What does it mean to be pro-life? There is some confusion as to what the term implies. If a person is opposed to abortion, must that same person also be opposed to war, or the death penalty?
Indeed, religious conservatives tend as a whole to be anti-abortion, but also pro-death penalty and pro-just-war theory. Some on the religious left argue that to be consistently pro-life, you have to oppose all these things.
But there are other mixes: many of the secular left who are pro-abortion are also anti-war. And they are happy to denounce pro-lifers for what they perceive as inconsistencies on their part. A case in point is an article that appeared in the Canberra Times on August 21, 2006, later reprinted in onlinopinion.com (as “Embryos versus soldiers,” 8 September).
Ben McNeil, a lecturer in environmental issues at the University of New South Wales, takes the pro-life camp to task for opposing abortion but not opposing the war in Iraq. In his blurb it says he has “expertise in the global carbon cycle”. He may have that, but he does not seem to have expertise in moral reasoning or clear thinking.
His argument is brief and slight: “Particular politicians always seem to bring the sanctity of life issue to the forefront of the stem-cell debate. But if they supported the moral argument for the war then they must also support the moral argument for stem cell research.”
He continues: “To avert the reign of terror and the spread of weapons of mass destruction, those in favour of the war in Iraq argued that the human sacrifice of soldiers was a worthy and necessary initial cost to save many more lives in the future. Surely the same sacrifice principle is central to the debate over stem cell research?”
And he notes that some religious groups are, in his view, more consistent here than politicians like Tony Abbott: “The Anglican and Catholic Churches, however, have been more consistent in their views, opposing both the war and stem cell research. This gives them a respected stance in the debate.”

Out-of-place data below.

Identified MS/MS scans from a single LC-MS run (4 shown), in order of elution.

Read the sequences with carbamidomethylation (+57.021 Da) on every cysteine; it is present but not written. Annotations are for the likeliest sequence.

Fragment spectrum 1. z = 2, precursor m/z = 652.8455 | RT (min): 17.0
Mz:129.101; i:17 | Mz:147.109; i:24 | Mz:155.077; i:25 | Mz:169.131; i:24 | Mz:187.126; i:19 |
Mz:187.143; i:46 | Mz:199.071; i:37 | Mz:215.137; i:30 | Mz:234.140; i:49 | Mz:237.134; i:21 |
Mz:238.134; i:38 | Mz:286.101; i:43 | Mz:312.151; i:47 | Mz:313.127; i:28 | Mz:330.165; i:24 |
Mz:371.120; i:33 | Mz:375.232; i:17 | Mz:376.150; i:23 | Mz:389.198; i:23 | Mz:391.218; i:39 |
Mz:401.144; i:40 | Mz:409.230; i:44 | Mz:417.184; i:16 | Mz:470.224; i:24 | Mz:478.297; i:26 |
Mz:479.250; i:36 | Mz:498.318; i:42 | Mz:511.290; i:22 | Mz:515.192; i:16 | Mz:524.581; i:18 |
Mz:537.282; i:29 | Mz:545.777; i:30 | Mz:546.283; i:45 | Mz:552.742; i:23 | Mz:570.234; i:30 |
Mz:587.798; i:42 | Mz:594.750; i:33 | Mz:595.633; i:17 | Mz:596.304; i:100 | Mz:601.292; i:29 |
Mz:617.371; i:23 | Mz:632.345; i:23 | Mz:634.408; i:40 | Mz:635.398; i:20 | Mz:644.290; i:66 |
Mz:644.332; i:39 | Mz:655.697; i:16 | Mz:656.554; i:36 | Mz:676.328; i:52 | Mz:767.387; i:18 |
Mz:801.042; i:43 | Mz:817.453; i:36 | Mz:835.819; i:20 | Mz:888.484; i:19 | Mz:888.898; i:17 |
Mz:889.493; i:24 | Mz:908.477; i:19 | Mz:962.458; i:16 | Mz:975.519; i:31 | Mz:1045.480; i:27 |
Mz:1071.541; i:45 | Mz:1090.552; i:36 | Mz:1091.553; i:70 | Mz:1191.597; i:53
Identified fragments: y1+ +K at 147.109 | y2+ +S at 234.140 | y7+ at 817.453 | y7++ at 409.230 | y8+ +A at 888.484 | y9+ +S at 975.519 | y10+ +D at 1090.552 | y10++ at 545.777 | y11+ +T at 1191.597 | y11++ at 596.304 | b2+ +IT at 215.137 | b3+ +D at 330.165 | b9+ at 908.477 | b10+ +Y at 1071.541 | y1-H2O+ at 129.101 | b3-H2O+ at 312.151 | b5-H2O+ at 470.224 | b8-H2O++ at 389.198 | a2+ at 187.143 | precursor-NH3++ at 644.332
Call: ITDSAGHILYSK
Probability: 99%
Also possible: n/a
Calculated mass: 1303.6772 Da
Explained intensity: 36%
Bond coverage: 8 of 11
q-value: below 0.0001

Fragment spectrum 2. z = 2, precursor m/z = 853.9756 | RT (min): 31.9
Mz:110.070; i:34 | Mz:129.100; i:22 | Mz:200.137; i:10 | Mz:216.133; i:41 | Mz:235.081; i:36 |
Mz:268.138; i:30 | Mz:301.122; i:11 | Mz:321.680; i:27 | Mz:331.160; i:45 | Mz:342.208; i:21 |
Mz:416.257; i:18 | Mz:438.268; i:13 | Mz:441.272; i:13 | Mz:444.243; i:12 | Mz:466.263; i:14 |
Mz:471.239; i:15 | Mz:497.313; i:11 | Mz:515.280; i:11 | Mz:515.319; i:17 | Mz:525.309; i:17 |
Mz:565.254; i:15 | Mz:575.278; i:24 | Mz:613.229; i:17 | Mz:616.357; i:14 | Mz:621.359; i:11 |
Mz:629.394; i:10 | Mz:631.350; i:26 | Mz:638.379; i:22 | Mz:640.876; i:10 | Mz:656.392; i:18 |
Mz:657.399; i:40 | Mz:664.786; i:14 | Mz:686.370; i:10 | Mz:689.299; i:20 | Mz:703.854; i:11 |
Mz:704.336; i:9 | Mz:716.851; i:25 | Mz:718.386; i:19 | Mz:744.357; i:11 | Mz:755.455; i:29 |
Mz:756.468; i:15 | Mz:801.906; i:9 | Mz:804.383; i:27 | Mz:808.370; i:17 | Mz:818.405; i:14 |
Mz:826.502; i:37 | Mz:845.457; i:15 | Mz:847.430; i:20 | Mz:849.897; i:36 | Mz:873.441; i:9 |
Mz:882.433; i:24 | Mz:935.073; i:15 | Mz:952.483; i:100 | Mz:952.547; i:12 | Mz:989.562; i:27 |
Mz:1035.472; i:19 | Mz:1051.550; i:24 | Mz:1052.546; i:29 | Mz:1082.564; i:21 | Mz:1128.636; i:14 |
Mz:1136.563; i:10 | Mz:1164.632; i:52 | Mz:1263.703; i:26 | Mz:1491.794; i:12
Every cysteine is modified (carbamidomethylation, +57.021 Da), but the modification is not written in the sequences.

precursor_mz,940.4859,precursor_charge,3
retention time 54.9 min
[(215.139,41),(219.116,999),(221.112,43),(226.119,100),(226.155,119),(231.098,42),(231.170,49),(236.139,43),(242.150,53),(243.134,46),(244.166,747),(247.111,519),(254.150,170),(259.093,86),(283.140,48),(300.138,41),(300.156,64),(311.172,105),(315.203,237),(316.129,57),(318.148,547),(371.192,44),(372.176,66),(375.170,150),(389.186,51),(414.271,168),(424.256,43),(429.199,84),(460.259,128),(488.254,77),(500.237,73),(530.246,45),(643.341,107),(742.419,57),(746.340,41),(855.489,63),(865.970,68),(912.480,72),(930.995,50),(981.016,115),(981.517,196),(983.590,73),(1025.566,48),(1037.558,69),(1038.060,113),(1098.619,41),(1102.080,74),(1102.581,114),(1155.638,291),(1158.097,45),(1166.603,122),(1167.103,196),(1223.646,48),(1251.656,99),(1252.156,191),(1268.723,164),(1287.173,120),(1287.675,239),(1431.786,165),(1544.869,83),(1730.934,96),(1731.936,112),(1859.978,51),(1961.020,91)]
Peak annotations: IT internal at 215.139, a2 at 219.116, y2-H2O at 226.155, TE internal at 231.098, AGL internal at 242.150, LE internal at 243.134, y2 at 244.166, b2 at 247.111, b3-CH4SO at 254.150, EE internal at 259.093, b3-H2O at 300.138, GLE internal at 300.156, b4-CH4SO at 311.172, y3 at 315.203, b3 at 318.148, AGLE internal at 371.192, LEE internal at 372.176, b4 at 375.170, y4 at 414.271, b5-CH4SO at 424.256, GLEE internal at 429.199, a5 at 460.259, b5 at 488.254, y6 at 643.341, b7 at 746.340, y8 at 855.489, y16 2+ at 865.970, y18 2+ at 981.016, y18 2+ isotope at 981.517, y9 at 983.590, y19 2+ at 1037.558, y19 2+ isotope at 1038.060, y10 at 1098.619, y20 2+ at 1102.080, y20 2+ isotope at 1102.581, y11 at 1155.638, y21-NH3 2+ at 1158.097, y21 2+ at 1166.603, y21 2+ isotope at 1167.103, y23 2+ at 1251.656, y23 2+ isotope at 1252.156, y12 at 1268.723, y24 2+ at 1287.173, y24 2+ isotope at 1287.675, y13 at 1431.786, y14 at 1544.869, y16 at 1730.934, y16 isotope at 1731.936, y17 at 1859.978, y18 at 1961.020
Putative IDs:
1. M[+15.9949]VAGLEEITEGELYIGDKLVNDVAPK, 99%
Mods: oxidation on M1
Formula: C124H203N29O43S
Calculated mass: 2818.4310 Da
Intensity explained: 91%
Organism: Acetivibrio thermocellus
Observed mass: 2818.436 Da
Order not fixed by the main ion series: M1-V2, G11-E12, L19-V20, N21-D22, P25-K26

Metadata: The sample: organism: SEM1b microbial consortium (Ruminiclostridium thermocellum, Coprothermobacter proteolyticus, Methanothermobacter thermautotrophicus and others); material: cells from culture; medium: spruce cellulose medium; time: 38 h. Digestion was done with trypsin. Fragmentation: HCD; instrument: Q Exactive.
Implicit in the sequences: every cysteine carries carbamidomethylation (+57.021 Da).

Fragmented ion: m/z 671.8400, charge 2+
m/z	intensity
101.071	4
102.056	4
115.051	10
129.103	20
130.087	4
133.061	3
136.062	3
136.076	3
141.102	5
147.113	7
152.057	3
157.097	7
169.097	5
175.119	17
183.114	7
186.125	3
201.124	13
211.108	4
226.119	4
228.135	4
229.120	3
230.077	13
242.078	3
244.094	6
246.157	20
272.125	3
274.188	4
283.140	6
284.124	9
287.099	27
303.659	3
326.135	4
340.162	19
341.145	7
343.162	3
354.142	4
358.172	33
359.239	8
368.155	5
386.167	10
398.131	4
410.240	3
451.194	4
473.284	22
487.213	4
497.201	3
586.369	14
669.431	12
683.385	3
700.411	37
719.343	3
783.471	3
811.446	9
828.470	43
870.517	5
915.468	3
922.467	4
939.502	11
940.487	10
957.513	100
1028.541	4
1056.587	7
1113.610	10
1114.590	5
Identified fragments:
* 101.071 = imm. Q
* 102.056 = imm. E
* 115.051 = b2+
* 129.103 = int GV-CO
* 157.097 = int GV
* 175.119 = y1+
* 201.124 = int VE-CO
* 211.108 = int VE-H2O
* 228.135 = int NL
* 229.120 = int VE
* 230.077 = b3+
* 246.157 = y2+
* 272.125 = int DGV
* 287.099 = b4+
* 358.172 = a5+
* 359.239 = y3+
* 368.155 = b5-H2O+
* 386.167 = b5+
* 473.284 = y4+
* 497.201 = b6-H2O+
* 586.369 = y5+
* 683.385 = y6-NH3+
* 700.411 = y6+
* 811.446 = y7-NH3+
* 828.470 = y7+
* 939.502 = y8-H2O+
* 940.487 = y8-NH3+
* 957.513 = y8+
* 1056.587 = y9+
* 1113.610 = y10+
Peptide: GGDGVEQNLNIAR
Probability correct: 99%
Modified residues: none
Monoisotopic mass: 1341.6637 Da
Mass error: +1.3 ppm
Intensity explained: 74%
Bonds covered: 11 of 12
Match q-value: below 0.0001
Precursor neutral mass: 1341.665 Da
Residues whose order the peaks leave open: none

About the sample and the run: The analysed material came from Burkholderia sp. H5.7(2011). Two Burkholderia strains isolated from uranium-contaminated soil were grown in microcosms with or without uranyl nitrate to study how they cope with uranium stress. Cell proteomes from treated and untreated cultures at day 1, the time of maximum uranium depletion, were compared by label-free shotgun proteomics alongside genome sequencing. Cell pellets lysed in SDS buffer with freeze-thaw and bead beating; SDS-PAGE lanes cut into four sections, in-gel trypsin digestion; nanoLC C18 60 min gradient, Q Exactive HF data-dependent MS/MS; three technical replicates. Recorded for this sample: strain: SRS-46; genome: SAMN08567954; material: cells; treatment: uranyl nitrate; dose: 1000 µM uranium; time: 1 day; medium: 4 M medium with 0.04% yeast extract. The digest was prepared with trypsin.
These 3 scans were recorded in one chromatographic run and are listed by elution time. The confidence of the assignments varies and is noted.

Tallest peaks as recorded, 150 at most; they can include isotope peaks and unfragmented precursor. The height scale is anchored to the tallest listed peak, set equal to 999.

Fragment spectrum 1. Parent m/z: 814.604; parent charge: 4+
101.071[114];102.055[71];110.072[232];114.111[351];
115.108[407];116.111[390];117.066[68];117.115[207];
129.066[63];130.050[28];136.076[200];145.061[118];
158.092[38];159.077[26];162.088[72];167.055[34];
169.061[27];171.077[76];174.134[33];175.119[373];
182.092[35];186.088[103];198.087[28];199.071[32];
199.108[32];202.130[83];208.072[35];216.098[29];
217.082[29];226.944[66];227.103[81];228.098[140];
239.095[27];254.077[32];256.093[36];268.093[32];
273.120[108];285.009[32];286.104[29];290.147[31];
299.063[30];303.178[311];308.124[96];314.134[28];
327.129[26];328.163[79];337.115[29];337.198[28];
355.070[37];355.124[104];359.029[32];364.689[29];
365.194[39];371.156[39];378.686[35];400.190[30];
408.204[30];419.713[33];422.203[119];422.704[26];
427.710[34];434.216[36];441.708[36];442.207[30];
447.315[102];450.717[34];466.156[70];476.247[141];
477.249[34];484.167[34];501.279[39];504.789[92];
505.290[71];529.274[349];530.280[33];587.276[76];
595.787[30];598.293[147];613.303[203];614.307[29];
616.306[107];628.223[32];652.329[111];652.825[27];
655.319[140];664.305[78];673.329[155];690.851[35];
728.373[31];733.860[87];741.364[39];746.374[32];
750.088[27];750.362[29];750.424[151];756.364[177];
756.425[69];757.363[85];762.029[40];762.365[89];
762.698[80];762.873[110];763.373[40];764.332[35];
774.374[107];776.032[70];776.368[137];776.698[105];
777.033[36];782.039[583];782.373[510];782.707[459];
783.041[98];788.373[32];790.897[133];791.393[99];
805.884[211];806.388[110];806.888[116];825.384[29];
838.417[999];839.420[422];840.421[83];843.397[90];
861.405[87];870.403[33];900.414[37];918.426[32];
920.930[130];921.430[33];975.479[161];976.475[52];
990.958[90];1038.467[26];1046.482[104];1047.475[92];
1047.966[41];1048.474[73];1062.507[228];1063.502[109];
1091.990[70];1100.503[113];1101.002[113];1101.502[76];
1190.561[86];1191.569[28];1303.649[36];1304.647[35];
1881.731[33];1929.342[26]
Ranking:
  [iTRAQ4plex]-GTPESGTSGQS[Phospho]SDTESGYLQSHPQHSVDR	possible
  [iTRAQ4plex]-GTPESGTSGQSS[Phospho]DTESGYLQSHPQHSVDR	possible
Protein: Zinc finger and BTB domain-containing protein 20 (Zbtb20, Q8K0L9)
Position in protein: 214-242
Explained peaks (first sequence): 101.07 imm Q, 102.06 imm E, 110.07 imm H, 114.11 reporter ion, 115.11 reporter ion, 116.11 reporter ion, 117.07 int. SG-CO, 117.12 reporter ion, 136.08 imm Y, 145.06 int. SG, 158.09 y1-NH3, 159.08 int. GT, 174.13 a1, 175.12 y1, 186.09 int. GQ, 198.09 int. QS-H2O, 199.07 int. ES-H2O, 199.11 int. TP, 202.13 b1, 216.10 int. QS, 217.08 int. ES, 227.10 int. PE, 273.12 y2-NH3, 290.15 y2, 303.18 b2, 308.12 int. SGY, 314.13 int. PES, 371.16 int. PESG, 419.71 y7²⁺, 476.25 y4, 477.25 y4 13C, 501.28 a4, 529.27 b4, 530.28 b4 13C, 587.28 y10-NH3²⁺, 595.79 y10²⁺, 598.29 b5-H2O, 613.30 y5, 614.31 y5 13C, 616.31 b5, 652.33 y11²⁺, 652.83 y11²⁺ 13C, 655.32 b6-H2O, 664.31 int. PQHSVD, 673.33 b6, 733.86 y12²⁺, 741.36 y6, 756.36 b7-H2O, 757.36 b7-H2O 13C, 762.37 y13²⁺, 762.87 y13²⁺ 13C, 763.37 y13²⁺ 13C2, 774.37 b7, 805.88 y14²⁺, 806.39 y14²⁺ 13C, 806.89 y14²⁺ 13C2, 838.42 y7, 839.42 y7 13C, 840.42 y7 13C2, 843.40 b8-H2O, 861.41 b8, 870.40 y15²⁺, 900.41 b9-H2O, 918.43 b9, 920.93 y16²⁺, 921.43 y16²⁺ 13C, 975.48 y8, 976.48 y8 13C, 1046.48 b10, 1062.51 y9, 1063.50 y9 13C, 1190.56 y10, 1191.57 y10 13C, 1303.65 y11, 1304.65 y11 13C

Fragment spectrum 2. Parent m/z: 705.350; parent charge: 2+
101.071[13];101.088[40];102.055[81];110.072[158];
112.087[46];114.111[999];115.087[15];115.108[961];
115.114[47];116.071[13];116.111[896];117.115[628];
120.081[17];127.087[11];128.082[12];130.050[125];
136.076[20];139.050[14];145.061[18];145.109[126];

What are we to make of this argument and others like it? Are the critics right? Does one have to oppose all killing to be truly pro-life and not be hypocritical?
The answer to these questions depends in part on how we define our terms. For example, what do we mean by killing? Of course any court of law worth its salt makes fundamental distinctions here. Murder is not the same as accidental death. Manslaughter is not the same as self-defence. Courts and laws recognize that not all killing is the same, and that not all killing is wrong, or of equal moral censure.
And many of the world’s great religions also make such differentiations, such as Judaism and Christianity. Indeed, go back to the sixth command. It literally says, “you shall not commit murder”. It does not proscribe killing. This is for the simple reason that God authorizes killing on various occasions, including the death penalty, the judgment of Canaan, and self defence.
So religious critics who argue that Christians must oppose all killing are simply wrong here. The Bible does not enjoin that, nor should we.
And just war theory, as it has developed over millennia, argues that defensive wars and wars to stop aggression can be morally justified. Pre-emptive strikes are a more difficult case, and people can argue over the merits of whether intervention in Iraq was justifiable. But Christian tradition has long recognised the right to kill under certain circumstances. And that is usually done by the state, not the individual. Thus governments have a right to implement the death penalty, to raise up armies, and to arm police forces. And individuals may have a right to self defence in certain circumstances.
Thus McNeil makes some conceptual errors here, and muddies the waters when more clarity and nuance was required. But there is another major error that needs to be addressed here. McNeil argues that if some soldiers can be sacrificed to save many people, why not sacrifice some embryos to possibly save many people? Several things can be said about this.
First, he may be unwittingly conceding some ground here to the pro-life camp. If the early embryo is just a clump of cells and not a person, then there is no sacrifice being made. So his analogy falls down completely. There is only sacrifice if the embryo is indeed a person, a very young member of the human race. Does McNeil believe this? If not, he needs to come up with a new argument.
Second, he makes a monumental error of judgment here by seeking to equate the two. Australia does not have conscription (at least not now). Thus every soldier in the army (and by extension, in Iraq) is there by free choice. Individuals volunteered to join the army, knowing that this would mean being willing to sacrifice one’s life for one’s country. It is all voluntary, all volitional. There is nothing of the sort happening with the hapless embryo. He or she is being destroyed without permission or consent. This runs against the basic ethical code of medical research: patient consent is always crucial, and obviously an embryo cannot give consent.
Thus the analogy is without substance, and McNeil’s whole argument comes down like a house of cards. As such, he will have to try much harder if he wants to add anything of substance to this important debate.